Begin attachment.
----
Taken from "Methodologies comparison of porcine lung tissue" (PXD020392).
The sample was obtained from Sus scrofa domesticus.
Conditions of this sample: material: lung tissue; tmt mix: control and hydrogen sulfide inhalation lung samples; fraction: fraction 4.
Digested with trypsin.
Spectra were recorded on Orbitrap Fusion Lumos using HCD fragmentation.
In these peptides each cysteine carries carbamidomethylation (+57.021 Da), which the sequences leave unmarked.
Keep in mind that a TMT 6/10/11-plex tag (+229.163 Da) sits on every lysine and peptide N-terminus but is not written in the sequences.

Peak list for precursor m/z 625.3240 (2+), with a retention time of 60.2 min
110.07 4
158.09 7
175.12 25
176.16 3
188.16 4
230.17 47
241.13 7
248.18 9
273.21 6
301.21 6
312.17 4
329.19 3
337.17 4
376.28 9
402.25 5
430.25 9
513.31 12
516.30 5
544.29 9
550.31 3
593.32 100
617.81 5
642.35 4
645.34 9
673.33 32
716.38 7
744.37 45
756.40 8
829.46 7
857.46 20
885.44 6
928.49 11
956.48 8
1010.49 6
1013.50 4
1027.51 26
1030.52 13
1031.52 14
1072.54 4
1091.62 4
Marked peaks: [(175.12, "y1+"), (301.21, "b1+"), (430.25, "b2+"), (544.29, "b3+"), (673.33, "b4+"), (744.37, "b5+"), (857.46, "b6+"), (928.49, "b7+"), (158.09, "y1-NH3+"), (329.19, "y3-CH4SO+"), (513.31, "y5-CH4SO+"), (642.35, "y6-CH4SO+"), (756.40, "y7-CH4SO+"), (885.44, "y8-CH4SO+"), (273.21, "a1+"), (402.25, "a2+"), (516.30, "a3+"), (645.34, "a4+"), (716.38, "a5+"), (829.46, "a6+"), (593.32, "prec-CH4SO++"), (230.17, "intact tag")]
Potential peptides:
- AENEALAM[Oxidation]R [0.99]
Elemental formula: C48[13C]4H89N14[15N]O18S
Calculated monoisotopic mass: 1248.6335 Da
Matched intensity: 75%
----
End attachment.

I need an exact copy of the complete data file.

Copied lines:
Taken from "Methodologies comparison of porcine lung tissue" (PXD020392).
The sample was obtained from Sus scrofa domesticus.
Conditions of this sample: material: lung tissue; tmt mix: control and hydrogen sulfide inhalation lung samples; fraction: fraction 4.
Digested with trypsin.
Spectra were recorded on Orbitrap Fusion Lumos using HCD fragmentation.
In these peptides each cysteine carries carbamidomethylation (+57.021 Da), which the sequences leave unmarked.
Keep in mind that a TMT 6/10/11-plex tag (+229.163 Da) sits on every lysine and peptide N-terminus but is not written in the sequences.

Peak list for precursor m/z 625.3240 (2+), with a retention time of 60.2 min
110.07 4
158.09 7
175.12 25
176.16 3
188.16 4
230.17 47
241.13 7
248.18 9
273.21 6
301.21 6
312.17 4
329.19 3
337.17 4
376.28 9
402.25 5
430.25 9
513.31 12
516.30 5
544.29 9
550.31 3
593.32 100
617.81 5
642.35 4
645.34 9
673.33 32
716.38 7
744.37 45
756.40 8
829.46 7
857.46 20
885.44 6
928.49 11
956.48 8
1010.49 6
1013.50 4
1027.51 26
1030.52 13
1031.52 14
1072.54 4
1091.62 4
Marked peaks: [(175.12, "y1+"), (301.21, "b1+"), (430.25, "b2+"), (544.29, "b3+"), (673.33, "b4+"), (744.37, "b5+"), (857.46, "b6+"), (928.49, "b7+"), (158.09, "y1-NH3+"), (329.19, "y3-CH4SO+"), (513.31, "y5-CH4SO+"), (642.35, "y6-CH4SO+"), (756.40, "y7-CH4SO+"), (885.44, "y8-CH4SO+"), (273.21, "a1+"), (402.25, "a2+"), (516.30, "a3+"), (645.34, "a4+"), (716.38, "a5+"), (829.46, "a6+"), (593.32, "prec-CH4SO++"), (230.17, "intact tag")]
Potential peptides:
- AENEALAM[Oxidation]R [0.99]
Elemental formula: C48[13C]4H89N14[15N]O18S
Calculated monoisotopic mass: 1248.6335 Da
Matched intensity: 75%